Figure 1.4

Figure 1.4 REST vs. traditional web services

Traditional web services, on the other hand, are complex because there is a focus on solving complex enterprise problems, which require robust and complex standards to ensure security, performance, and especially interoperability across the Web. Because of this, the standards around traditional web services are more complex and strict because they have to be. The caution here is for you to not think that they are necessarily easily exchanged or that one approach can be a complete replacement for the other.

Atom and RSS

Atom and Really Simple Syndication (RSS), previously known as Rich Site Summary but changed to Really Simple Syndication for version 2.0, might not seem like exciting new technologies. Anyone who has read a blog or news feed should be familiar with the RSS format. These are core technologies in the new Web. The ability to share news and information in a standardized format makes for easy integration in the Web 2.0 world.

Consider the simple case of a set of information around a particular topic. It could be a specific technology, industry, or perhaps political or scientific information. In the Web 1.0 world, readers would have to go to or log in to each website and see whether any information had been updated. As you can imagine, that approach doesn't scale well as users try to add new information sources to their resource pool. Imagine, in my case, where I am lucky to update my blog once a month during busy periods; readers would quickly lose interest in checking for new updates. Data feeds in a standardized format can be accessed and aggregated into a single tool or web page where users can see right away if new information is available. If a new update is available, even from a site where information is not updated as often, it can receive the same attention as the more prolific data sources. RSS is one such format for delivering content. Online news, blogs, products, and catalogs can be syndicated and delivered in a standardized way that enables readers to stay informed of existing and new information without the effort of constantly looking for new data.

Atom is another set of standards for providing the same capability. The Atom Syndication Format is an XML language that is used to provide web feeds similar to RSS. Atom provides the Atom Publishing Protocol (APP) as a way to update or publish to web resources.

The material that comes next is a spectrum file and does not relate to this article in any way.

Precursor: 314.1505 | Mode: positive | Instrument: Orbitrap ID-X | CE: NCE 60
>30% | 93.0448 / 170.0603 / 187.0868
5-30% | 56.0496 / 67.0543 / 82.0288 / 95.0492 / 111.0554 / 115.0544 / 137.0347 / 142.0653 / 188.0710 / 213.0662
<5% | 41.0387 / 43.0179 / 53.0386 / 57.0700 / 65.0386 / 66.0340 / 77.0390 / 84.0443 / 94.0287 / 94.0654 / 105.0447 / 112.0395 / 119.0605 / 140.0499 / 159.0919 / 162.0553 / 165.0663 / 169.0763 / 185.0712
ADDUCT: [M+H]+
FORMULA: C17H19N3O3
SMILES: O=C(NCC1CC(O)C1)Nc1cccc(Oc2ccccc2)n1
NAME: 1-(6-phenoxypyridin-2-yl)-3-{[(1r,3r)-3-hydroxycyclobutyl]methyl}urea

Both of these services are readily available on many if not most websites. Usually they are offered together to enable consumers to choose the format that best fits their needs. You have probably seen the icons shown in Figure 1.5 embedded in many of the websites that you visit.

Figure 1.5

Figure 1.5 RSS and Atom icons

When you click on one of these icons, you will probably see an XML-based representation of the content that is available on the site. Using a feed reader, you can import the URL of either feed to incorporate that data feed into your syndication tool.

Deciding upon a syndication strategy can be important to enabling the sharing of libraries and new content repositories in your organization. This strategy can help you understand how you want to expose information to other systems and end users. Let's face it, no organization has a single source of knowledge. Knowledge management experts have been working for years on trying to collect, organize, and share information and collective knowledge within the enterprise with limited success. The reality is that it is hard to keep up with everything going on in large organizations, and new knowledge sources seem to spring from the ground. Even beyond document repositories, which might be tightly controlled, blogs, industry news, and research, information can come from widely varied sources. Adopting a syndication strategy can help you avoid trying to control the knowledge and simply acknowledge that you can benefit from these new sources.